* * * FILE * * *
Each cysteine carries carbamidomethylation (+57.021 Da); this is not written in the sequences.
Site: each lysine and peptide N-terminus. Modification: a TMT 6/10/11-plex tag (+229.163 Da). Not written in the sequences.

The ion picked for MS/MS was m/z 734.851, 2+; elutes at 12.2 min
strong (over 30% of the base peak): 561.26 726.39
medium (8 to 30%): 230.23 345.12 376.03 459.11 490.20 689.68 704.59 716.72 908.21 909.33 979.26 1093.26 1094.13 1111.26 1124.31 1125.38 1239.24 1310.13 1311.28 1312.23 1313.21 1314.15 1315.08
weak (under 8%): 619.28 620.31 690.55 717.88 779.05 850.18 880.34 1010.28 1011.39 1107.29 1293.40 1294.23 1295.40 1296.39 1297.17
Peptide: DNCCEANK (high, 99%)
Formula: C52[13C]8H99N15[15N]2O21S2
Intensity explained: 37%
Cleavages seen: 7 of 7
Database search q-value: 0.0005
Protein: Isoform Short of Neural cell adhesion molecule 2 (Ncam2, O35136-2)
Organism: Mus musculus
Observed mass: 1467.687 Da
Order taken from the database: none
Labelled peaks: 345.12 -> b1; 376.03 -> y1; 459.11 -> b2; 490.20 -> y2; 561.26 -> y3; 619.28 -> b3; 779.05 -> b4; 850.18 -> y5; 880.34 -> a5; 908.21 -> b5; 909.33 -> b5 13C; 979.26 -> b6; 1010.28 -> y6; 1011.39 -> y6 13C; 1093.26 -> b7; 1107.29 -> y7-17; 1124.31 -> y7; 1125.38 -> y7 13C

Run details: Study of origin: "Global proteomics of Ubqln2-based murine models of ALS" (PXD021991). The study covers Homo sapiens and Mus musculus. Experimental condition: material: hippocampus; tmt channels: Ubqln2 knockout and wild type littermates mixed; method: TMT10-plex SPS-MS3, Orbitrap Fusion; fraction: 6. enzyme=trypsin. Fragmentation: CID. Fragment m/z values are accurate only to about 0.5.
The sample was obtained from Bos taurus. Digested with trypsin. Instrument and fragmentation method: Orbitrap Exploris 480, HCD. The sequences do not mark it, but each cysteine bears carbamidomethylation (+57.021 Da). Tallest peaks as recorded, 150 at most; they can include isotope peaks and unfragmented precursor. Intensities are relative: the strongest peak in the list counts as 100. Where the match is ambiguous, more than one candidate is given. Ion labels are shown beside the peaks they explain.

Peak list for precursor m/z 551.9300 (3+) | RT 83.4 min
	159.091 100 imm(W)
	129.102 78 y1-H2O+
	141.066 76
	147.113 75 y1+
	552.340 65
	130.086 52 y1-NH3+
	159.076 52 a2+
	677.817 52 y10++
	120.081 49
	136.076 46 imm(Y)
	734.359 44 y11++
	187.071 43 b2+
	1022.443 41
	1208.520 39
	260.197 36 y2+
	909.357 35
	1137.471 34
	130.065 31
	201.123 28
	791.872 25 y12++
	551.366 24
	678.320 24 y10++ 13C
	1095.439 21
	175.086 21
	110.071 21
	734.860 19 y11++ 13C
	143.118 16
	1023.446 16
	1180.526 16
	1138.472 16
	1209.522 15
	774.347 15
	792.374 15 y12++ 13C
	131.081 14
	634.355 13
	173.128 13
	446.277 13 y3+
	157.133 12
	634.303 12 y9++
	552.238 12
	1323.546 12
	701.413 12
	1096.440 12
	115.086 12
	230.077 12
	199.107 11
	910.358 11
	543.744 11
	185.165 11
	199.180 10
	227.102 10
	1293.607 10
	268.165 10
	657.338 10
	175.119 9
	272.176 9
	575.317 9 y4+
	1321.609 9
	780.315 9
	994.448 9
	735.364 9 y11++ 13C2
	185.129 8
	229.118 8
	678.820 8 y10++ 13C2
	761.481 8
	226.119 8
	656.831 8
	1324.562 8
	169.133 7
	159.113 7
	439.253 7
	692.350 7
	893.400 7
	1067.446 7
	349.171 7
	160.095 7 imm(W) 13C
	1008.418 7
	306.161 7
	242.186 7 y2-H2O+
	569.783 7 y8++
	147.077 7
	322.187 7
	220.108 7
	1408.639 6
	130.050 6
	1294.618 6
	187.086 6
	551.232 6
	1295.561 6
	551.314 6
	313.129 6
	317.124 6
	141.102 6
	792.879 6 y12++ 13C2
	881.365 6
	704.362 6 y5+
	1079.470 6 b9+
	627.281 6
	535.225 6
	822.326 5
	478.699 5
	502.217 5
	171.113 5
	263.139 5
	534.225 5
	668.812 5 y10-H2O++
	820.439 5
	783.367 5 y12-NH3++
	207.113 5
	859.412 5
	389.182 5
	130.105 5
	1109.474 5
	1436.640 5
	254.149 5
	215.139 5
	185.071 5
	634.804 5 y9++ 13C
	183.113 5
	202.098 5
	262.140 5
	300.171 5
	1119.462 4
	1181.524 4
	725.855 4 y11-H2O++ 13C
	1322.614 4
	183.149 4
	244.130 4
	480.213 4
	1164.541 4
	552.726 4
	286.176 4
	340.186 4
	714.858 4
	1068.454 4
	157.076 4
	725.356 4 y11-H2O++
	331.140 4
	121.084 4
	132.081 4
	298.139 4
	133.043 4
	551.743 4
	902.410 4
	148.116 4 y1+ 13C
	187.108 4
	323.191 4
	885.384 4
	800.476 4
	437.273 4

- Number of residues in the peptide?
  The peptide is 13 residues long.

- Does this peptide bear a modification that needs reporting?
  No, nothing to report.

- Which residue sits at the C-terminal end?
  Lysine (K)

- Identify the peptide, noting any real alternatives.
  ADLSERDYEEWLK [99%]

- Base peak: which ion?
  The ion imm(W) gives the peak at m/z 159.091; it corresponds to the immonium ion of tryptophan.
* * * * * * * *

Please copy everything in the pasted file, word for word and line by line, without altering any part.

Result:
Each cysteine carries carbamidomethylation (+57.021 Da); this is not written in the sequences.
Site: each lysine and peptide N-terminus. Modification: a TMT 6/10/11-plex tag (+229.163 Da). Not written in the sequences.

The ion picked for MS/MS was m/z 734.851, 2+; elutes at 12.2 min
strong (over 30% of the base peak): 561.26 726.39
medium (8 to 30%): 230.23 345.12 376.03 459.11 490.20 689.68 704.59 716.72 908.21 909.33 979.26 1093.26 1094.13 1111.26 1124.31 1125.38 1239.24 1310.13 1311.28 1312.23 1313.21 1314.15 1315.08
weak (under 8%): 619.28 620.31 690.55 717.88 779.05 850.18 880.34 1010.28 1011.39 1107.29 1293.40 1294.23 1295.40 1296.39 1297.17
Peptide: DNCCEANK (high, 99%)
Formula: C52[13C]8H99N15[15N]2O21S2
Intensity explained: 37%
Cleavages seen: 7 of 7
Database search q-value: 0.0005
Protein: Isoform Short of Neural cell adhesion molecule 2 (Ncam2, O35136-2)
Organism: Mus musculus
Observed mass: 1467.687 Da
Order taken from the database: none
Labelled peaks: 345.12 -> b1; 376.03 -> y1; 459.11 -> b2; 490.20 -> y2; 561.26 -> y3; 619.28 -> b3; 779.05 -> b4; 850.18 -> y5; 880.34 -> a5; 908.21 -> b5; 909.33 -> b5 13C; 979.26 -> b6; 1010.28 -> y6; 1011.39 -> y6 13C; 1093.26 -> b7; 1107.29 -> y7-17; 1124.31 -> y7; 1125.38 -> y7 13C

Run details: Study of origin: "Global proteomics of Ubqln2-based murine models of ALS" (PXD021991). The study covers Homo sapiens and Mus musculus. Experimental condition: material: hippocampus; tmt channels: Ubqln2 knockout and wild type littermates mixed; method: TMT10-plex SPS-MS3, Orbitrap Fusion; fraction: 6. enzyme=trypsin. Fragmentation: CID. Fragment m/z values are accurate only to about 0.5.
The sample was obtained from Bos taurus. Digested with trypsin. Instrument and fragmentation method: Orbitrap Exploris 480, HCD. The sequences do not mark it, but each cysteine bears carbamidomethylation (+57.021 Da). Tallest peaks as recorded, 150 at most; they can include isotope peaks and unfragmented precursor. Intensities are relative: the strongest peak in the list counts as 100. Where the match is ambiguous, more than one candidate is given. Ion labels are shown beside the peaks they explain.

Peak list for precursor m/z 551.9300 (3+) | RT 83.4 min
	159.091 100 imm(W)
	129.102 78 y1-H2O+
	141.066 76
	147.113 75 y1+
	552.340 65
	130.086 52 y1-NH3+
	159.076 52 a2+
	677.817 52 y10++
	120.081 49
	136.076 46 imm(Y)
	734.359 44 y11++
	187.071 43 b2+
	1022.443 41
	1208.520 39
	260.197 36 y2+
	909.357 35
	1137.471 34
	130.065 31
	201.123 28
	791.872 25 y12++
	551.366 24
	678.320 24 y10++ 13C
	1095.439 21
	175.086 21
	110.071 21
	734.860 19 y11++ 13C
	143.118 16
	1023.446 16
	1180.526 16
	1138.472 16
	1209.522 15
	774.347 15
	792.374 15 y12++ 13C
	131.081 14
	634.355 13
	173.128 13
	446.277 13 y3+
	157.133 12
	634.303 12 y9++
	552.238 12
	1323.546 12
	701.413 12
	1096.440 12
	115.086 12
	230.077 12
	199.107 11
	910.358 11
	543.744 11
	185.165 11
	199.180 10
	227.102 10
	1293.607 10
	268.165 10
	657.338 10
	175.119 9
	272.176 9
	575.317 9 y4+
	1321.609 9
	780.315 9
	994.448 9
	735.364 9 y11++ 13C2
	185.129 8
	229.118 8
	678.820 8 y10++ 13C2
	761.481 8
	226.119 8
	656.831 8
	1324.562 8
	169.133 7
	159.113 7
	439.253 7
	692.350 7
	893.400 7
	1067.446 7
	349.171 7
	160.095 7 imm(W) 13C
	1008.418 7
	306.161 7
	242.186 7 y2-H2O+
	569.783 7 y8++
	147.077 7
	322.187 7
	220.108 7
	1408.639 6
	130.050 6
	1294.618 6
	187.086 6
	551.232 6
	1295.561 6
	551.314 6
	313.129 6
	317.124 6
	141.102 6
	792.879 6 y12++ 13C2
	881.365 6
	704.362 6 y5+
	1079.470 6 b9+
	627.281 6
	535.225 6
	822.326 5
	478.699 5
	502.217 5
	171.113 5
	263.139 5
	534.225 5
	668.812 5 y10-H2O++
	820.439 5
	783.367 5 y12-NH3++
	207.113 5
	859.412 5
	389.182 5
	130.105 5
	1109.474 5
	1436.640 5
	254.149 5
	215.139 5
	185.071 5
	634.804 5 y9++ 13C
	183.113 5
	202.098 5
	262.140 5
	300.171 5
	1119.462 4
	1181.524 4
	725.855 4 y11-H2O++ 13C
	1322.614 4
	183.149 4
	244.130 4
	480.213 4
	1164.541 4
	552.726 4
	286.176 4
	340.186 4
	714.858 4
	1068.454 4
	157.076 4
	725.356 4 y11-H2O++
	331.140 4
	121.084 4
	132.081 4
	298.139 4
	133.043 4
	551.743 4
	902.410 4
	148.116 4 y1+ 13C
	187.108 4
	323.191 4
	885.384 4
	800.476 4
	437.273 4

- Number of residues in the peptide?
  The peptide is 13 residues long.

- Does this peptide bear a modification that needs reporting?
  No, nothing to report.

- Which residue sits at the C-terminal end?
  Lysine (K)

- Identify the peptide, noting any real alternatives.
  ADLSERDYEEWLK [99%]

- Base peak: which ion?
  The ion imm(W) gives the peak at m/z 159.091; it corresponds to the immonium ion of tryptophan.